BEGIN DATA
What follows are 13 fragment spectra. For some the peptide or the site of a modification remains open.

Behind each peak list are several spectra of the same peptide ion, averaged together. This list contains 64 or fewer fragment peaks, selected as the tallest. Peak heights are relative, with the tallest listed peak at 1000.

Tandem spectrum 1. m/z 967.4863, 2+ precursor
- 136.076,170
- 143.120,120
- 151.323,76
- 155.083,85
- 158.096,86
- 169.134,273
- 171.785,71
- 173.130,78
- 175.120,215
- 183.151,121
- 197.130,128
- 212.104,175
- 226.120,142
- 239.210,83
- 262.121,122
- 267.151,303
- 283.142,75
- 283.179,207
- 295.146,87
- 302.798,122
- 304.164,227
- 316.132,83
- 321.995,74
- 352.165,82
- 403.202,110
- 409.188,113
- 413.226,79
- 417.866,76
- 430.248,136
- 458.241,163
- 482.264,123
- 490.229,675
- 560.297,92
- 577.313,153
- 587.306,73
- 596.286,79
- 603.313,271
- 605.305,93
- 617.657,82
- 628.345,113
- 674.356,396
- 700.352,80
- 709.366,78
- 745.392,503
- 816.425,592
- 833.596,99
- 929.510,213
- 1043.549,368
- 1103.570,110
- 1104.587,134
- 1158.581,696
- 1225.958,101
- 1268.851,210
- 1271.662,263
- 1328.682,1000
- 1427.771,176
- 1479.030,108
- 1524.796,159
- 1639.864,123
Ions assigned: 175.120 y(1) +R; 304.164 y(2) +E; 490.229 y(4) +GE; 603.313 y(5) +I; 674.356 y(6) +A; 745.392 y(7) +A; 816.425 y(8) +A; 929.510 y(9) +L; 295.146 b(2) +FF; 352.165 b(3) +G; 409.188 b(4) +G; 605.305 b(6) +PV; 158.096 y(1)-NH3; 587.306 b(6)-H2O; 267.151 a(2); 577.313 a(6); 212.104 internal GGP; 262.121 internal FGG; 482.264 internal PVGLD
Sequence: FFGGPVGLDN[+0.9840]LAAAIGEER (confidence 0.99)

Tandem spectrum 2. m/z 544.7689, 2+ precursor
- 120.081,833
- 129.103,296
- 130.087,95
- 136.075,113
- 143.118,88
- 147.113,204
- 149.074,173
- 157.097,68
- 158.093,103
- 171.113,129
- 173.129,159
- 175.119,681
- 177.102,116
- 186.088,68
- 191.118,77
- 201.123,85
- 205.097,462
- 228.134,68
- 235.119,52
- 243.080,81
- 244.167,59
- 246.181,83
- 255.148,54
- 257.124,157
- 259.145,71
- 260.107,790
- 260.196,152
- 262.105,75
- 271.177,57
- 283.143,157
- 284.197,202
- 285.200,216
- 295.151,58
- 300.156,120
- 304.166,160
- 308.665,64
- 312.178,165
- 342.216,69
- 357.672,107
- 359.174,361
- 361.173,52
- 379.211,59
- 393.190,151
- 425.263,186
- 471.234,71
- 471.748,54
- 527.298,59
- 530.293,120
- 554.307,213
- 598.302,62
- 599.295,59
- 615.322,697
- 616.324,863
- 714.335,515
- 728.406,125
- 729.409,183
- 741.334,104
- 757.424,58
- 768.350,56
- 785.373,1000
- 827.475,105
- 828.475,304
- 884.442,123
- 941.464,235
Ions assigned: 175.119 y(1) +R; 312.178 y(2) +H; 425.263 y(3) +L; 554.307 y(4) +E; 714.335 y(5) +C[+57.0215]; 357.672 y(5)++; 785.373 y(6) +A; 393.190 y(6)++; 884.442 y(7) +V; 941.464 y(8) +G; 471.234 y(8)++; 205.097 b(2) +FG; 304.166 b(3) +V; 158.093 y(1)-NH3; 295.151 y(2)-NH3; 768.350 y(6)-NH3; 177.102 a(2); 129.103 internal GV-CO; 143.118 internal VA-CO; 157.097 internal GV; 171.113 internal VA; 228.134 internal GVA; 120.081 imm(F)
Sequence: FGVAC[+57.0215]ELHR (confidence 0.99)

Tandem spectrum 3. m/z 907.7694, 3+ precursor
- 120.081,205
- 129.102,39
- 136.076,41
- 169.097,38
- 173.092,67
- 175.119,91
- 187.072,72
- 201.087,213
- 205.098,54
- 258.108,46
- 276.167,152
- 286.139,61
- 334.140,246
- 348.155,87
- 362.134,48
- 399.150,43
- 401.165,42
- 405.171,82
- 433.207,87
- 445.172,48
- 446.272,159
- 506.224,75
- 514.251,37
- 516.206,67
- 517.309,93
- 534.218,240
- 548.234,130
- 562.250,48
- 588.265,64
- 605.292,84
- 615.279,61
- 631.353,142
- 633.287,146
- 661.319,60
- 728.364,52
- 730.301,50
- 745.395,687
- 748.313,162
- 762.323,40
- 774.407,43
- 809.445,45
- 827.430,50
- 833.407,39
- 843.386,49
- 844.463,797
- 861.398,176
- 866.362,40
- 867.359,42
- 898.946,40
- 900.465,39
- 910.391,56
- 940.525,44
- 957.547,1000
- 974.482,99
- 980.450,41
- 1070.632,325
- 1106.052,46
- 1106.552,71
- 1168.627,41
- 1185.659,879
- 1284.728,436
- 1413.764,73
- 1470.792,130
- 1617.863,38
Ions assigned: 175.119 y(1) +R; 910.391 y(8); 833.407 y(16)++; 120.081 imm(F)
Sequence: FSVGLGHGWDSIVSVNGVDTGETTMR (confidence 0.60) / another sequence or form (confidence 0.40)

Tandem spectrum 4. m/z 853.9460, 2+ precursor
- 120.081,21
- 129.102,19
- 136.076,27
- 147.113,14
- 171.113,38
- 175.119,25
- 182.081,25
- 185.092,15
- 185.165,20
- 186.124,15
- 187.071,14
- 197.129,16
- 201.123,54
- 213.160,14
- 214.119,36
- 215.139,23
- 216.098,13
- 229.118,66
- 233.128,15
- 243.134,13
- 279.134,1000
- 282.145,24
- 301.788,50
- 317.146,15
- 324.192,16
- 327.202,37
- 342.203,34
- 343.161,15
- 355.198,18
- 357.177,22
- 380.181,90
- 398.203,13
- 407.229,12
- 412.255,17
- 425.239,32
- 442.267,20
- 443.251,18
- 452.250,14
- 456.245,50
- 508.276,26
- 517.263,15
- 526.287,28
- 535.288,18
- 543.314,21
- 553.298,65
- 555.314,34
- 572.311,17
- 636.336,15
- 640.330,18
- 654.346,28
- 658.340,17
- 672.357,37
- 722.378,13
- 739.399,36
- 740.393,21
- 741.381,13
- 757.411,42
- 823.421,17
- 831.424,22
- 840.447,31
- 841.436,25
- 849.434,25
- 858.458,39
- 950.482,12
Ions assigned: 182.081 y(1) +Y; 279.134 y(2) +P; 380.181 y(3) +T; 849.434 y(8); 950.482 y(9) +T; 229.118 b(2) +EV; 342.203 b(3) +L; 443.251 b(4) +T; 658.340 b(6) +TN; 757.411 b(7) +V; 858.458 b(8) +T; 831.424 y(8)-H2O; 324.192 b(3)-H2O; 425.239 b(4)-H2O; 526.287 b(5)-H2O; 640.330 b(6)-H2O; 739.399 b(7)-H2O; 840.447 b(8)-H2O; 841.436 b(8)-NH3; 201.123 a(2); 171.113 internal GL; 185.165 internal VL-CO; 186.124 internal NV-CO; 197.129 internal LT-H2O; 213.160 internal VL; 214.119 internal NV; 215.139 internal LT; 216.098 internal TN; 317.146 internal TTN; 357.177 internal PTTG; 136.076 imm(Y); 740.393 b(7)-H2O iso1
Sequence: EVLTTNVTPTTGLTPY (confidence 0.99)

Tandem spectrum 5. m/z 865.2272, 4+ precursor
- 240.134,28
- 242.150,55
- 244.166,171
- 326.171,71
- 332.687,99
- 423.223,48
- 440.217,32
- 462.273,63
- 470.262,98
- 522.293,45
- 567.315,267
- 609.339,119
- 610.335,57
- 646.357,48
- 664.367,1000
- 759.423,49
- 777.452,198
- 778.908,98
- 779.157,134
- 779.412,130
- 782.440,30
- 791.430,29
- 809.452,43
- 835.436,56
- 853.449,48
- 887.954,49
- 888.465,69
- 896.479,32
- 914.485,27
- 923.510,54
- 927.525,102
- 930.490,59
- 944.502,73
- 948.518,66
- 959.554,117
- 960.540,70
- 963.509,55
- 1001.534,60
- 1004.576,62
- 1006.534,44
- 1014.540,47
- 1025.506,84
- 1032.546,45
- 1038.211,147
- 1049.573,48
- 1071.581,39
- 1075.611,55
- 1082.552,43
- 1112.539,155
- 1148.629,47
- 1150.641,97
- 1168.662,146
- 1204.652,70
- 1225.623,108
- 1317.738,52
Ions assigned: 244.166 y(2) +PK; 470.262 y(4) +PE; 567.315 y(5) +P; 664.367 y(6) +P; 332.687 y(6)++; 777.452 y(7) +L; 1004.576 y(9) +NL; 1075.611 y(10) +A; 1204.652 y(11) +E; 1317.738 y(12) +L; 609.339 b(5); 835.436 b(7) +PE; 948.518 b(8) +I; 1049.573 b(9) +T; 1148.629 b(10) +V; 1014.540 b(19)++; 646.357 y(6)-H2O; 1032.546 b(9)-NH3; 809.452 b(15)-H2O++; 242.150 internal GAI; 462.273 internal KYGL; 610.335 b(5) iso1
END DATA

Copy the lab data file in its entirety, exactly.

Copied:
What follows are 13 fragment spectra. For some the peptide or the site of a modification remains open.

Behind each peak list are several spectra of the same peptide ion, averaged together. This list contains 64 or fewer fragment peaks, selected as the tallest. Peak heights are relative, with the tallest listed peak at 1000.

Tandem spectrum 1. m/z 967.4863, 2+ precursor
- 136.076,170
- 143.120,120
- 151.323,76
- 155.083,85
- 158.096,86
- 169.134,273
- 171.785,71
- 173.130,78
- 175.120,215
- 183.151,121
- 197.130,128
- 212.104,175
- 226.120,142
- 239.210,83
- 262.121,122
- 267.151,303
- 283.142,75
- 283.179,207
- 295.146,87
- 302.798,122
- 304.164,227
- 316.132,83
- 321.995,74
- 352.165,82
- 403.202,110
- 409.188,113
- 413.226,79
- 417.866,76
- 430.248,136
- 458.241,163
- 482.264,123
- 490.229,675
- 560.297,92
- 577.313,153
- 587.306,73
- 596.286,79
- 603.313,271
- 605.305,93
- 617.657,82
- 628.345,113
- 674.356,396
- 700.352,80
- 709.366,78
- 745.392,503
- 816.425,592
- 833.596,99
- 929.510,213
- 1043.549,368
- 1103.570,110
- 1104.587,134
- 1158.581,696
- 1225.958,101
- 1268.851,210
- 1271.662,263
- 1328.682,1000
- 1427.771,176
- 1479.030,108
- 1524.796,159
- 1639.864,123
Ions assigned: 175.120 y(1) +R; 304.164 y(2) +E; 490.229 y(4) +GE; 603.313 y(5) +I; 674.356 y(6) +A; 745.392 y(7) +A; 816.425 y(8) +A; 929.510 y(9) +L; 295.146 b(2) +FF; 352.165 b(3) +G; 409.188 b(4) +G; 605.305 b(6) +PV; 158.096 y(1)-NH3; 587.306 b(6)-H2O; 267.151 a(2); 577.313 a(6); 212.104 internal GGP; 262.121 internal FGG; 482.264 internal PVGLD
Sequence: FFGGPVGLDN[+0.9840]LAAAIGEER (confidence 0.99)

Tandem spectrum 2. m/z 544.7689, 2+ precursor
- 120.081,833
- 129.103,296
- 130.087,95
- 136.075,113
- 143.118,88
- 147.113,204
- 149.074,173
- 157.097,68
- 158.093,103
- 171.113,129
- 173.129,159
- 175.119,681
- 177.102,116
- 186.088,68
- 191.118,77
- 201.123,85
- 205.097,462
- 228.134,68
- 235.119,52
- 243.080,81
- 244.167,59
- 246.181,83
- 255.148,54
- 257.124,157
- 259.145,71
- 260.107,790
- 260.196,152
- 262.105,75
- 271.177,57
- 283.143,157
- 284.197,202
- 285.200,216
- 295.151,58
- 300.156,120
- 304.166,160
- 308.665,64
- 312.178,165
- 342.216,69
- 357.672,107
- 359.174,361
- 361.173,52
- 379.211,59
- 393.190,151
- 425.263,186
- 471.234,71
- 471.748,54
- 527.298,59
- 530.293,120
- 554.307,213
- 598.302,62
- 599.295,59
- 615.322,697
- 616.324,863
- 714.335,515
- 728.406,125
- 729.409,183
- 741.334,104
- 757.424,58
- 768.350,56
- 785.373,1000
- 827.475,105
- 828.475,304
- 884.442,123
- 941.464,235
Ions assigned: 175.119 y(1) +R; 312.178 y(2) +H; 425.263 y(3) +L; 554.307 y(4) +E; 714.335 y(5) +C[+57.0215]; 357.672 y(5)++; 785.373 y(6) +A; 393.190 y(6)++; 884.442 y(7) +V; 941.464 y(8) +G; 471.234 y(8)++; 205.097 b(2) +FG; 304.166 b(3) +V; 158.093 y(1)-NH3; 295.151 y(2)-NH3; 768.350 y(6)-NH3; 177.102 a(2); 129.103 internal GV-CO; 143.118 internal VA-CO; 157.097 internal GV; 171.113 internal VA; 228.134 internal GVA; 120.081 imm(F)
Sequence: FGVAC[+57.0215]ELHR (confidence 0.99)

Tandem spectrum 3. m/z 907.7694, 3+ precursor
- 120.081,205
- 129.102,39
- 136.076,41
- 169.097,38
- 173.092,67
- 175.119,91
- 187.072,72
- 201.087,213
- 205.098,54
- 258.108,46
- 276.167,152
- 286.139,61
- 334.140,246
- 348.155,87
- 362.134,48
- 399.150,43
- 401.165,42
- 405.171,82
- 433.207,87
- 445.172,48
- 446.272,159
- 506.224,75
- 514.251,37
- 516.206,67
- 517.309,93
- 534.218,240
- 548.234,130
- 562.250,48
- 588.265,64
- 605.292,84
- 615.279,61
- 631.353,142
- 633.287,146
- 661.319,60
- 728.364,52
- 730.301,50
- 745.395,687
- 748.313,162
- 762.323,40
- 774.407,43
- 809.445,45
- 827.430,50
- 833.407,39
- 843.386,49
- 844.463,797
- 861.398,176
- 866.362,40
- 867.359,42
- 898.946,40
- 900.465,39
- 910.391,56
- 940.525,44
- 957.547,1000
- 974.482,99
- 980.450,41
- 1070.632,325
- 1106.052,46
- 1106.552,71
- 1168.627,41
- 1185.659,879
- 1284.728,436
- 1413.764,73
- 1470.792,130
- 1617.863,38
Ions assigned: 175.119 y(1) +R; 910.391 y(8); 833.407 y(16)++; 120.081 imm(F)
Sequence: FSVGLGHGWDSIVSVNGVDTGETTMR (confidence 0.60) / another sequence or form (confidence 0.40)

Tandem spectrum 4. m/z 853.9460, 2+ precursor
- 120.081,21
- 129.102,19
- 136.076,27
- 147.113,14
- 171.113,38
- 175.119,25
- 182.081,25
- 185.092,15
- 185.165,20
- 186.124,15
- 187.071,14
- 197.129,16
- 201.123,54
- 213.160,14
- 214.119,36
- 215.139,23
- 216.098,13
- 229.118,66
- 233.128,15
- 243.134,13
- 279.134,1000
- 282.145,24
- 301.788,50
- 317.146,15
- 324.192,16
- 327.202,37
- 342.203,34
- 343.161,15
- 355.198,18
- 357.177,22
- 380.181,90
- 398.203,13
- 407.229,12
- 412.255,17
- 425.239,32
- 442.267,20
- 443.251,18
- 452.250,14
- 456.245,50
- 508.276,26
- 517.263,15
- 526.287,28
- 535.288,18
- 543.314,21
- 553.298,65
- 555.314,34
- 572.311,17
- 636.336,15
- 640.330,18
- 654.346,28
- 658.340,17
- 672.357,37
- 722.378,13
- 739.399,36
- 740.393,21
- 741.381,13
- 757.411,42
- 823.421,17
- 831.424,22
- 840.447,31
- 841.436,25
- 849.434,25
- 858.458,39
- 950.482,12
Ions assigned: 182.081 y(1) +Y; 279.134 y(2) +P; 380.181 y(3) +T; 849.434 y(8); 950.482 y(9) +T; 229.118 b(2) +EV; 342.203 b(3) +L; 443.251 b(4) +T; 658.340 b(6) +TN; 757.411 b(7) +V; 858.458 b(8) +T; 831.424 y(8)-H2O; 324.192 b(3)-H2O; 425.239 b(4)-H2O; 526.287 b(5)-H2O; 640.330 b(6)-H2O; 739.399 b(7)-H2O; 840.447 b(8)-H2O; 841.436 b(8)-NH3; 201.123 a(2); 171.113 internal GL; 185.165 internal VL-CO; 186.124 internal NV-CO; 197.129 internal LT-H2O; 213.160 internal VL; 214.119 internal NV; 215.139 internal LT; 216.098 internal TN; 317.146 internal TTN; 357.177 internal PTTG; 136.076 imm(Y); 740.393 b(7)-H2O iso1
Sequence: EVLTTNVTPTTGLTPY (confidence 0.99)

Tandem spectrum 5. m/z 865.2272, 4+ precursor
- 240.134,28
- 242.150,55
- 244.166,171
- 326.171,71
- 332.687,99
- 423.223,48
- 440.217,32
- 462.273,63
- 470.262,98
- 522.293,45
- 567.315,267
- 609.339,119
- 610.335,57
- 646.357,48
- 664.367,1000
- 759.423,49
- 777.452,198
- 778.908,98
- 779.157,134
- 779.412,130
- 782.440,30
- 791.430,29
- 809.452,43
- 835.436,56
- 853.449,48
- 887.954,49
- 888.465,69
- 896.479,32
- 914.485,27
- 923.510,54
- 927.525,102
- 930.490,59
- 944.502,73
- 948.518,66
- 959.554,117
- 960.540,70
- 963.509,55
- 1001.534,60
- 1004.576,62
- 1006.534,44
- 1014.540,47
- 1025.506,84
- 1032.546,45
- 1038.211,147
- 1049.573,48
- 1071.581,39
- 1075.611,55
- 1082.552,43
- 1112.539,155
- 1148.629,47
- 1150.641,97
- 1168.662,146
- 1204.652,70
- 1225.623,108
- 1317.738,52
Ions assigned: 244.166 y(2) +PK; 470.262 y(4) +PE; 567.315 y(5) +P; 664.367 y(6) +P; 332.687 y(6)++; 777.452 y(7) +L; 1004.576 y(9) +NL; 1075.611 y(10) +A; 1204.652 y(11) +E; 1317.738 y(12) +L; 609.339 b(5); 835.436 b(7) +PE; 948.518 b(8) +I; 1049.573 b(9) +T; 1148.629 b(10) +V; 1014.540 b(19)++; 646.357 y(6)-H2O; 1032.546 b(9)-NH3; 809.452 b(15)-H2O++; 242.150 internal GAI; 462.273 internal KYGL; 610.335 b(5) iso1